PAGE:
it's almost embarrassing to post after this long
but i was having a great convo about this school that banned merriam-webster for having 'oral sex' defined in it. and i was discussing it with my favorite new convert to christianity light/neo-conservatism. he's a bright man and he's learning how to think for himself in these two areas and i love to follow his progress. since i did this kind of stuff many moons ago, it's nice to get into those same old topics and discover those values i aligned in myself growing up and in college still hold water.
I would wager that any kid who actually knows how to spell and look-up the word probably a) has cursory knowledge of it already and isn’t that the issue? this mythos of children being asexual b) as others have stated, doesn’t have Internet access.
An earlier commenter stated that sex is powerful and is to be respected as an emotional act, not one of the body. If we spent more time worrying about how to instill that value instead of trying to protect children from knowledge of various sex acts, we’d be better off in general. For controlling, fearful parents, the emphasis is on the forbidden in life, the dangerous — and all the fascination that comes along with those two labels in life. They are emphasizing that knowledge is to be feared instead of encountered then critiqued. And I would actually agree with it on some level if that approach worked. It simply doesn’t.
How should we establish our values?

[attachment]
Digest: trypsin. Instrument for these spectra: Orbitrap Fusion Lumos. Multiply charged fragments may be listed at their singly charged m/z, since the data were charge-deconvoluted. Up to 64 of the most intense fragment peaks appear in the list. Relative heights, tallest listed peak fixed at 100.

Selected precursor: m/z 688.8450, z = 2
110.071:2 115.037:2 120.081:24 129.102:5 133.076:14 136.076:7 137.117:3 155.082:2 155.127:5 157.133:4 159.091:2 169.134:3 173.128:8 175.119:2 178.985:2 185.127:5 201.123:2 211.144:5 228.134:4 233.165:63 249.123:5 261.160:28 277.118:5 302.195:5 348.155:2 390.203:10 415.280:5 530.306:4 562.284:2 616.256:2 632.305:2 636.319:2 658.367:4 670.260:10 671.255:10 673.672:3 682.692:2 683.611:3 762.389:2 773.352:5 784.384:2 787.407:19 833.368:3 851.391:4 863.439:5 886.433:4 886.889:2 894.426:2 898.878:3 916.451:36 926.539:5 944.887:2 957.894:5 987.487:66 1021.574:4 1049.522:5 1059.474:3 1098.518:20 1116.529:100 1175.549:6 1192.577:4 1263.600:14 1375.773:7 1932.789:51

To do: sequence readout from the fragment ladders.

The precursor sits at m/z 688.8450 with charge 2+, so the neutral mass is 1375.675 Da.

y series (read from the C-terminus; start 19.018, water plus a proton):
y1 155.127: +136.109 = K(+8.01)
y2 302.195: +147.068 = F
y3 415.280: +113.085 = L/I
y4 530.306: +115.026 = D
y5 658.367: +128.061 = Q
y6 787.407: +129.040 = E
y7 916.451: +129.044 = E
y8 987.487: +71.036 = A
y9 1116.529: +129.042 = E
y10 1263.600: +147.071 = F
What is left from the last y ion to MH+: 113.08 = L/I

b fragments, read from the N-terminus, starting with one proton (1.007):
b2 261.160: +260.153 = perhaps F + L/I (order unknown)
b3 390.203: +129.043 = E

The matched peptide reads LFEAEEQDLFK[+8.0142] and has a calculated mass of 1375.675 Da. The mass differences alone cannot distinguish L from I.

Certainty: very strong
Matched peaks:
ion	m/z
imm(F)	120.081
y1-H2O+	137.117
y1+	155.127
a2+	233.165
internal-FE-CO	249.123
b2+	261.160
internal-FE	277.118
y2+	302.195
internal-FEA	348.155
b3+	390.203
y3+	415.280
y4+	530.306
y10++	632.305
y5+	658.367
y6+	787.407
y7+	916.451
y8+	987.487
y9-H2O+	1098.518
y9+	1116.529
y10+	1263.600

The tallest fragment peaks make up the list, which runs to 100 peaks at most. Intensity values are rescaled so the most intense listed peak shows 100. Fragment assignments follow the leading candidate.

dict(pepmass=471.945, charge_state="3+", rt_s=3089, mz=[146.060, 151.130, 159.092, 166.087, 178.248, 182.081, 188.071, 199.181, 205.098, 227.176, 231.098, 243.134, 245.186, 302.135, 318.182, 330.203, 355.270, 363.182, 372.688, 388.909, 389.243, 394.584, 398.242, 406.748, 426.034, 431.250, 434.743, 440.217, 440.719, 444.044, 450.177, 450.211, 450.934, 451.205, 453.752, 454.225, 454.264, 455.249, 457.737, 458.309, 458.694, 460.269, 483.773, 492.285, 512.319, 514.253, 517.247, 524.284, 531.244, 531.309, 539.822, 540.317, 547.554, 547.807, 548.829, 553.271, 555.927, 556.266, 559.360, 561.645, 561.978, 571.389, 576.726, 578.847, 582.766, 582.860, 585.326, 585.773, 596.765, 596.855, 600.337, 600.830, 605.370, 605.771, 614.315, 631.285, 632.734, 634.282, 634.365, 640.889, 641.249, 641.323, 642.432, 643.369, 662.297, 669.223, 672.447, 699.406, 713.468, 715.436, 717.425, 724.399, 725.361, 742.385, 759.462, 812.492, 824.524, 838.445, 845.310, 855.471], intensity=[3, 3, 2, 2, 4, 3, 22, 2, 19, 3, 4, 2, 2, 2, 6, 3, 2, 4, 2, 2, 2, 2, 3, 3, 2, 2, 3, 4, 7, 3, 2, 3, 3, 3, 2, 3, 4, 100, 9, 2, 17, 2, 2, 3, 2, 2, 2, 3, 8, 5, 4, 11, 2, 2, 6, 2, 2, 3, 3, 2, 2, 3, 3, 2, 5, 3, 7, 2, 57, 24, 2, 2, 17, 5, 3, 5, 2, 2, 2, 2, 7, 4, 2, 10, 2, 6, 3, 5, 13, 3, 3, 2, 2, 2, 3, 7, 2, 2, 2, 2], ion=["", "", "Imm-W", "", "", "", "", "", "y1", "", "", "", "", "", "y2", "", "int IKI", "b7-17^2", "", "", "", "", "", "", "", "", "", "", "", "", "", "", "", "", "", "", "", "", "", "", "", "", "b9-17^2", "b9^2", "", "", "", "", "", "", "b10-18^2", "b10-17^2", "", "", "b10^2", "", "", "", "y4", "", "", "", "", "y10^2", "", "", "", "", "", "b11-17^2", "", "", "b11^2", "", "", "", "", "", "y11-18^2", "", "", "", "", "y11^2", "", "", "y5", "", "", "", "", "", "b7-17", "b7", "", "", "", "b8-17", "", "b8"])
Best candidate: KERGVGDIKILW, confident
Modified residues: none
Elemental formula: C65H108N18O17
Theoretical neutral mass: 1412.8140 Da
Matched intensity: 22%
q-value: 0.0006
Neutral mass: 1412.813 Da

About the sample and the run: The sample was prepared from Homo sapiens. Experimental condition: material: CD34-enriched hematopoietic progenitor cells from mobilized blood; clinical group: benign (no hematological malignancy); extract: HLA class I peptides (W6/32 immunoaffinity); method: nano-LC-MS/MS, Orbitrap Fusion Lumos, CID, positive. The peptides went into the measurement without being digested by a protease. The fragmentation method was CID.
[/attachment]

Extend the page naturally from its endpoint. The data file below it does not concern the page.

We should establish our values by synthesizing our spiritual knowledge, our intellect and our experience. The value above is a great one that only a contrarian could take issue with. And my point here is that the emphasis is on the wrong thing here – by emphasizing protection from sexual knowledge you overdetermine the importance of the bodily act and you UNDERdetermine the spirituality/emotionality of it. Which to me, is completely the wrong message. My parents did not do this with me and I was never for a minute a whore – even though I learned about bj’s from Scarface. When I would fixate on the bodily functions involved in sexuality they would change the conversation to make it about ‘true’ meaning of sex. That did a couple of things. It framed sex as something a lot more complex than taking a shit. It made me fear the emotional implications of sex. I didn’t fear God’s wrath or pregnancy as much as feared losing my identity or sense of self. Of course, it didn’t hurt that every discussion of sin in our house was almost always accompanied by a reverent discussion of the Gift of Freewill. I wouldn’t jeopardize my freewill for any moral being. I think in that area of my upbringing (clearly not their choices in movies), my parents did it right.